Of course, Kathy didn’t think differently of me. She responded to me with compassion, love, and understanding. To be able to share my story, which I had kept secret for over 3o years, and still feel safe and loved, is such a profound experience. I believe God’s grace was, and remains, amongst us. Soon after that, since we are active parishioners at our parish, I felt I should tell our pastor, Father Greg Sakowicz. As you might imagine, it was difficult to tell my current parish priest that I was sexually abused by my Catholic priest when I was young. I felt Father Greg might think I had a problem with him, or I was questioning his good ministry or his good character. Father Greg listened to me and he heard the depth of my sadness. We continued to talk and because that conversation was so good and went so well, soon after, I felt comfortable reaching out to the Archdiocese of Chicago, and I began the Independent Review Board process.
During this time, I was able to tell my story to officials of the Archdiocese, who responded to me with professionalism, decency, and compassion. In short, they believed me, and with that, I was able to begin a therapeutic process of healing. I participated in individual counseling for 2 ½ years as well as a support group of other survivors of childhood sexual abuse for 1 ½ year. Another aspect of my healing process was a meeting with Francis Cardinal George, Archbishop of Chicago at the time. I had never met a Cardinal, Prince of the Church, before. I was anxious about this meeting. I was conflicted out of deep respect for his office, but also want to tell my story as a way to unburden myself. I told Cardinal George my story of childhood sexual abuse and the impact it has had on me and my family throughout my life. The Cardinal listened. He apologized to me for the abuse imposed upon me when I was a little boy. Also, I brought family photographs of my abuser at many of our family functions to the meeting and shared them with Cardinal George. The Cardinal asked about my parents and my siblings. We had a very nice discussion and because of the time he spent with me, and because that conversation was so good, I feel comfortable continuing practicing my faith.
Another milestone in my healing journey was returning to my former parish, where I grew up and where my abuse occurred when I was young. In the spirit of healing and reconciliation, I reached out to Father Michael McGovern, the pastor of Church of St, Mary in Lake Forest, Illinois. Father McGovern responded to my letter welcoming me back to the parish, and willing to meet me. We agreed upon the date. I asked Father Pat Cecil, my current pastor, to go with me. Sitting in the same rectory where much of my abuse occurred, I was visibly uncomfortable. Father McGovern thanked me for coming. Now that the silence was broken, I gathered my thoughts and I began to share. I told Father McGovern how much my parents loved the parish, and how active they were. Dad was a lector and Eucharistic Minister. Mom worked at the library, helped found the Youth Ministry group and sat on the Parish Council. My brother and I were altar servers and my sister was involved in the Youth Ministry group and sports. My parents attended virtually every event sponsored by the parish. I went on to describe how the “head of the altar boys” was the Associate Pastor at the time. My parents considered him a dear friend. They felt any time I spent with him would be quality time spent in a mentoring relationship. I felt no need to describe the acts of abuse themselves to Father McGovern, but I did describe how that abuse affected me and my family. My abuser manipulated my parents and betrayed their genuine affection for him. Beyond the physical and emotional scars I carry, the truth of the abuse drove a wedge into the heart of my family relationships.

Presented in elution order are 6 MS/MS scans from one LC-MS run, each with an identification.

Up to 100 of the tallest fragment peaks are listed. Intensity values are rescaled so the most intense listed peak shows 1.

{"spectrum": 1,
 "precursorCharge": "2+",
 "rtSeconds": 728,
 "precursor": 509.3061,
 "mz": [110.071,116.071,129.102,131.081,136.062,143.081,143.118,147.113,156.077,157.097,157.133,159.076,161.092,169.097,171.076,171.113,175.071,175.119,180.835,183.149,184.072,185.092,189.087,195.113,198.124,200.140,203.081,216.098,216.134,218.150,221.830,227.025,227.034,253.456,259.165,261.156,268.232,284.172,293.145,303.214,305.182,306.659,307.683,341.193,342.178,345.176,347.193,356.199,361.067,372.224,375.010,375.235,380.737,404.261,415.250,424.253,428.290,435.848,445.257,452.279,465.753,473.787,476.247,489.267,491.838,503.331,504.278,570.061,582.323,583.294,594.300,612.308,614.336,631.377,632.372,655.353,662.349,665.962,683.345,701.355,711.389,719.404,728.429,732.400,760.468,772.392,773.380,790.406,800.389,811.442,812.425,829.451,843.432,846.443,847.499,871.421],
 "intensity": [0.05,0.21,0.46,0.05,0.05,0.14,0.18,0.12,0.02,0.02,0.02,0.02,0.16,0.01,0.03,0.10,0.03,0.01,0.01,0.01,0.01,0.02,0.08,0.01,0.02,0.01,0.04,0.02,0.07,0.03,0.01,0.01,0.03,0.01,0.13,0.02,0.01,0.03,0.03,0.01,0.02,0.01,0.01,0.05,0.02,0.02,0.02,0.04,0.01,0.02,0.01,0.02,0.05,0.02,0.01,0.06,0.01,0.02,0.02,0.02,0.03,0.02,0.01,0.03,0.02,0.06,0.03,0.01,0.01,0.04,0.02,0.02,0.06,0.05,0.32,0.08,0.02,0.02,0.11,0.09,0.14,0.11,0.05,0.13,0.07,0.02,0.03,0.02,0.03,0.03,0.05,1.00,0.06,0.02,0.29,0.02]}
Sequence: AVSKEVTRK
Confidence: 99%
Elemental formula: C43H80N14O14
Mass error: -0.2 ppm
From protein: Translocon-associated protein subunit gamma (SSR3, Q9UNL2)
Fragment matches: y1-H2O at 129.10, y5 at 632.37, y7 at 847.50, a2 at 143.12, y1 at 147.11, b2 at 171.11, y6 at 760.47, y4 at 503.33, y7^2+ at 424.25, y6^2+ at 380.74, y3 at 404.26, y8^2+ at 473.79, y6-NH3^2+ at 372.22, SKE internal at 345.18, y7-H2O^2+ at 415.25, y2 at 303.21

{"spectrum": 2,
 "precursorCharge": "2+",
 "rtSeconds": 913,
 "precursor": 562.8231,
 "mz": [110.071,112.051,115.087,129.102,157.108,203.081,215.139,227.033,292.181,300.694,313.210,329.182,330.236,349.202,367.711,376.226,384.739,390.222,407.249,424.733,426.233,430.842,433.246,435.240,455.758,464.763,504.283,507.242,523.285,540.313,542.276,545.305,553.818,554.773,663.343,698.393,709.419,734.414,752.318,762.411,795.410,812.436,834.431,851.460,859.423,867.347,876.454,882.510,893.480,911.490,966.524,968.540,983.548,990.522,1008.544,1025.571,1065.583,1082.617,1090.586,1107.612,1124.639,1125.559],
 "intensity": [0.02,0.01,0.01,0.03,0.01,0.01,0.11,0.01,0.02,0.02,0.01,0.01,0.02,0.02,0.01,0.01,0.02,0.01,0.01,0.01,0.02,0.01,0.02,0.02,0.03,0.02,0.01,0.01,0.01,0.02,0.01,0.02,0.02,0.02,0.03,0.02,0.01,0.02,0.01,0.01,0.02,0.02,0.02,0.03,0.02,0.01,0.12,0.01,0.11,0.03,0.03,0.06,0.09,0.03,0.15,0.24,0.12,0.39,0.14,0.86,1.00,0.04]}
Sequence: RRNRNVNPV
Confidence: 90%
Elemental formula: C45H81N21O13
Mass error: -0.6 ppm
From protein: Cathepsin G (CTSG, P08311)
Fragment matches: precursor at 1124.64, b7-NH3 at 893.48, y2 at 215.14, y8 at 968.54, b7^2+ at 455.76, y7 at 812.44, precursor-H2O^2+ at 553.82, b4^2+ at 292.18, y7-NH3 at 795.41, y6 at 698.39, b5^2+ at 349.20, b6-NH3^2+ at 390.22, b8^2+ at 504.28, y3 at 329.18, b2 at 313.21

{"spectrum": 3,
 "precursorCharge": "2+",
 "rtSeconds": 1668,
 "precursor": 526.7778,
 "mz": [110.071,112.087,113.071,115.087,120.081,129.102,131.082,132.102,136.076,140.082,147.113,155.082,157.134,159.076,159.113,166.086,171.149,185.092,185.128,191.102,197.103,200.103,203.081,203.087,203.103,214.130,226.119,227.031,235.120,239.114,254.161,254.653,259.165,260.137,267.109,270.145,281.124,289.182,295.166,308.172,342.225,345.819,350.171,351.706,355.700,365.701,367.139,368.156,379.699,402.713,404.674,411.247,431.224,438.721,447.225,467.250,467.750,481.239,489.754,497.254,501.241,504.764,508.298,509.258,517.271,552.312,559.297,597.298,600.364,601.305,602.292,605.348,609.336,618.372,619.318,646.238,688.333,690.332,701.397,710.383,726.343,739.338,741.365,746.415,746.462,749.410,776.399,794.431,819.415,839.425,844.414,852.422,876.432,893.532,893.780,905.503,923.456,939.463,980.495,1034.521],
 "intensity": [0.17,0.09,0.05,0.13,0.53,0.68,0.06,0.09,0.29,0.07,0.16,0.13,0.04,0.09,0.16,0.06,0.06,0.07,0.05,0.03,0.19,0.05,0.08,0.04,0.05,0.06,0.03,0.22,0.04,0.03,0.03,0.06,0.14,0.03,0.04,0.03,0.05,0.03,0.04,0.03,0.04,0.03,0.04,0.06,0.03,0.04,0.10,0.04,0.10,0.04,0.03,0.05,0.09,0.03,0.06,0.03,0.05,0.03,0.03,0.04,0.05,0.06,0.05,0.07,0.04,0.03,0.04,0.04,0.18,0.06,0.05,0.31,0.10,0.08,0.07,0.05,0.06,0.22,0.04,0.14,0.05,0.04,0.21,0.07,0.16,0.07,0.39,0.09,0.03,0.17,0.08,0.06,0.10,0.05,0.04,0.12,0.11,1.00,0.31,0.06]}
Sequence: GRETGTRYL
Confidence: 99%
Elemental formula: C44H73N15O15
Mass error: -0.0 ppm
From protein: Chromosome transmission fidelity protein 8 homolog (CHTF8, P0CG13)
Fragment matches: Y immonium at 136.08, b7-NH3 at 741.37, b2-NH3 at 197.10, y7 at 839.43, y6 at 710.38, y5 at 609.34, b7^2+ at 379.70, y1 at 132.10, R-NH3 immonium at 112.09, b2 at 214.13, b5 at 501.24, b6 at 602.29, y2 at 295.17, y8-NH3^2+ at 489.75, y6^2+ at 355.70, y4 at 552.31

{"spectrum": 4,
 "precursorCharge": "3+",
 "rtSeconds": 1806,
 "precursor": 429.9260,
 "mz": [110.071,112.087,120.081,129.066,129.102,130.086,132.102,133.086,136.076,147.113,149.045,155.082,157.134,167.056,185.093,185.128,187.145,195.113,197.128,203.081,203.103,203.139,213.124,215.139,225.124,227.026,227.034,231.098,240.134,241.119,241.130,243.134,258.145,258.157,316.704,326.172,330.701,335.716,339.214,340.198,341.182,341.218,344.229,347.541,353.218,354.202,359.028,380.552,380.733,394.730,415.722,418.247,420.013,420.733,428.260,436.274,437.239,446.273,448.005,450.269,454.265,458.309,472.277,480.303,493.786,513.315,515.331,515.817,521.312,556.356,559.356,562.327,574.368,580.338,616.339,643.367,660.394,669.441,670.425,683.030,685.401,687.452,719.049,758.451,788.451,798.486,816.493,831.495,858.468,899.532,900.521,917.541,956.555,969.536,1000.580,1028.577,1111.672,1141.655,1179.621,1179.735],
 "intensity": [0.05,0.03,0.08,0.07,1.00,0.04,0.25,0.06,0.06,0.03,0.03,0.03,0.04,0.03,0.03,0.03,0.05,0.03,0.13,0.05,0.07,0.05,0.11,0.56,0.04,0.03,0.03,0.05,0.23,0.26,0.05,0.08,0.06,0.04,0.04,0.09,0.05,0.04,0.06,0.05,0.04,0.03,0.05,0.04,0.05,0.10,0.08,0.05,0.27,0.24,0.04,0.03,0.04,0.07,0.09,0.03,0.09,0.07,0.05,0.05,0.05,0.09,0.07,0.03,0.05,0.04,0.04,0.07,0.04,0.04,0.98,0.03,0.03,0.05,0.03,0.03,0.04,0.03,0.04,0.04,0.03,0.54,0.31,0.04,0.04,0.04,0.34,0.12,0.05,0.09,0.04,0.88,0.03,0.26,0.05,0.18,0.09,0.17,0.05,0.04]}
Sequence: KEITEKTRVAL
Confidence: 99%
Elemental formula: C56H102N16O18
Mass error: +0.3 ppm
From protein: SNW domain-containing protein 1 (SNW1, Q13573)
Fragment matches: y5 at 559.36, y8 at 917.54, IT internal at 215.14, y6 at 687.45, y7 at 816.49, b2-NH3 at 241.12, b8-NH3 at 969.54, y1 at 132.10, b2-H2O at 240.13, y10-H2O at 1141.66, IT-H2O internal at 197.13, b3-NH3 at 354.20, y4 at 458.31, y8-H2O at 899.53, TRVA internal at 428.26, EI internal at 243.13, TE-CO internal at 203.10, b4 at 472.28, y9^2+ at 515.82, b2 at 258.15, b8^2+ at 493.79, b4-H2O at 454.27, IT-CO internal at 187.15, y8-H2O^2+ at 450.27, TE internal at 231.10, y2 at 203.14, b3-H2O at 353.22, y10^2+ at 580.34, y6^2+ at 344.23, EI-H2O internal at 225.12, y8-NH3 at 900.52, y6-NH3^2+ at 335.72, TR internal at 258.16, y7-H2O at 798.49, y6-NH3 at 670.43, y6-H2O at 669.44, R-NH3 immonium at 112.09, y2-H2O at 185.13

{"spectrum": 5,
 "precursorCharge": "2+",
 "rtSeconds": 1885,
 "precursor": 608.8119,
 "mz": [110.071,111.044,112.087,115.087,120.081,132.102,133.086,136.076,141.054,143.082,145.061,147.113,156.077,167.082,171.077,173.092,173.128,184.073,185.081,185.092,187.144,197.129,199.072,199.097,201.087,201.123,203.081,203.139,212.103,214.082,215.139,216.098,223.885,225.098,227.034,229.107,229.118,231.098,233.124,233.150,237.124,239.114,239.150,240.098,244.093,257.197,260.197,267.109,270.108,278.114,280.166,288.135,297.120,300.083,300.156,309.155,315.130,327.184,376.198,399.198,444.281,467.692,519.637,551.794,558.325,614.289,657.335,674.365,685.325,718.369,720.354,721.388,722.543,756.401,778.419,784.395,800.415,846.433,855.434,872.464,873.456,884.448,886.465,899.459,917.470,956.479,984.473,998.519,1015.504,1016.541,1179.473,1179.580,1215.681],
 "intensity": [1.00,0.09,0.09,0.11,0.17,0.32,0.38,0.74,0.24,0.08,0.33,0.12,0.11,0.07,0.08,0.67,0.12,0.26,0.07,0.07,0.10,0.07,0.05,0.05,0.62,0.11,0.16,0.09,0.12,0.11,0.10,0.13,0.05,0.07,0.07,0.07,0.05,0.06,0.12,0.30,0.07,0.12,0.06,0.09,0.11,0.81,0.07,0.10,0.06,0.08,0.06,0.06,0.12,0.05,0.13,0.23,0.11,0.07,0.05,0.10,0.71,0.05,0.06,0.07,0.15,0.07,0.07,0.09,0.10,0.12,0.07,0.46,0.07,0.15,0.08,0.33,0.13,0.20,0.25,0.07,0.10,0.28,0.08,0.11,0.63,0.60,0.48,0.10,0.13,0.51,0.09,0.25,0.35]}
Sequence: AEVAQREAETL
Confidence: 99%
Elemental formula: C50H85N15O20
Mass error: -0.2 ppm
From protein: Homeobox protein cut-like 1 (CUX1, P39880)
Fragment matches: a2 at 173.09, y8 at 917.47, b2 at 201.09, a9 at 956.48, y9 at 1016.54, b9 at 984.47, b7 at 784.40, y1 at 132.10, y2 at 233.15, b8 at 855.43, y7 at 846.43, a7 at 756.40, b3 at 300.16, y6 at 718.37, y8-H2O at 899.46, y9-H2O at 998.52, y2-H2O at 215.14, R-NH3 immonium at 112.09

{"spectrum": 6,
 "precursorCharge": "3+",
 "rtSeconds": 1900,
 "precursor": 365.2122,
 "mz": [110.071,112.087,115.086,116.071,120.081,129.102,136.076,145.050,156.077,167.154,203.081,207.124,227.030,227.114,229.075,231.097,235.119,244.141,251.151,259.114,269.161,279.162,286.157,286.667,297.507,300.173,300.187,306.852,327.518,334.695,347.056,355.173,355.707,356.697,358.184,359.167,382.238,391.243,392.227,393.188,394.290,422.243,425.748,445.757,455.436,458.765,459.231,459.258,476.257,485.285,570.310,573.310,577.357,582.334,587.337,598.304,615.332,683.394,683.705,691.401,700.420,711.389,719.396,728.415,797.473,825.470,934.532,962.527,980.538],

Father McGovern thanked me for sharing my story, and he apologized for the abuse I endured. He spoke about how this issue cuts so close to the heart and soul of both the abuse survivor and every good and faithful priest. I agree with him. He went on to connect the active parish life at Church of St. Mary my parents enjoyed with the active parish life my family and I enjoy now at St. Mary of the Woods. Talking about that connection to my parents, and my upbringing, helped me to realize I should not allow memories of my abuser to cloud the many positive and healthy experiences my parents, siblings and I experienced in our parish life. The three of us concluded our discussion with a prayer for abusers and those who have been abused. I am grateful to Father McGovern and Father Cecil for walking with me on my healing journey.
I continue with my efforts to heal wounds caused by the sexual abuse imposed upon me and many other children. Many of these efforts are personal and private. I call them “little bites at the apple” each day which helps me cope with on-going heartache and pain from my childhood trauma. My other efforts are public outreach efforts with other victims/survivors of abuse and their families, as a way to heal from the pain. I am a part of a team of abuse survivors, clergy and staff from the Archdiocese of Chicago. I consider this committee the finest example of collaboration with the support and encouragement of Cardinal George and Cardinal Cupich. We have been working together on the annual Hope and Healing Masses and other healing initiatives, like the Healing Garden and Peace Circles for over 10 years. I propose this model of abuse survivors working side-by-side with clergy and staff, with the support of leadership, to be a model for healing our Church.
 Fazenda da Esperança is a therapeutic community that has been active since 1983 in the recovery of people who seek freedom from their addictions, especially alcohol and drugs. Present in 23 countries, this entity has 143 communities in which it serves about 3500 young people. More information on the portal: https://www.portalfazenda.org/.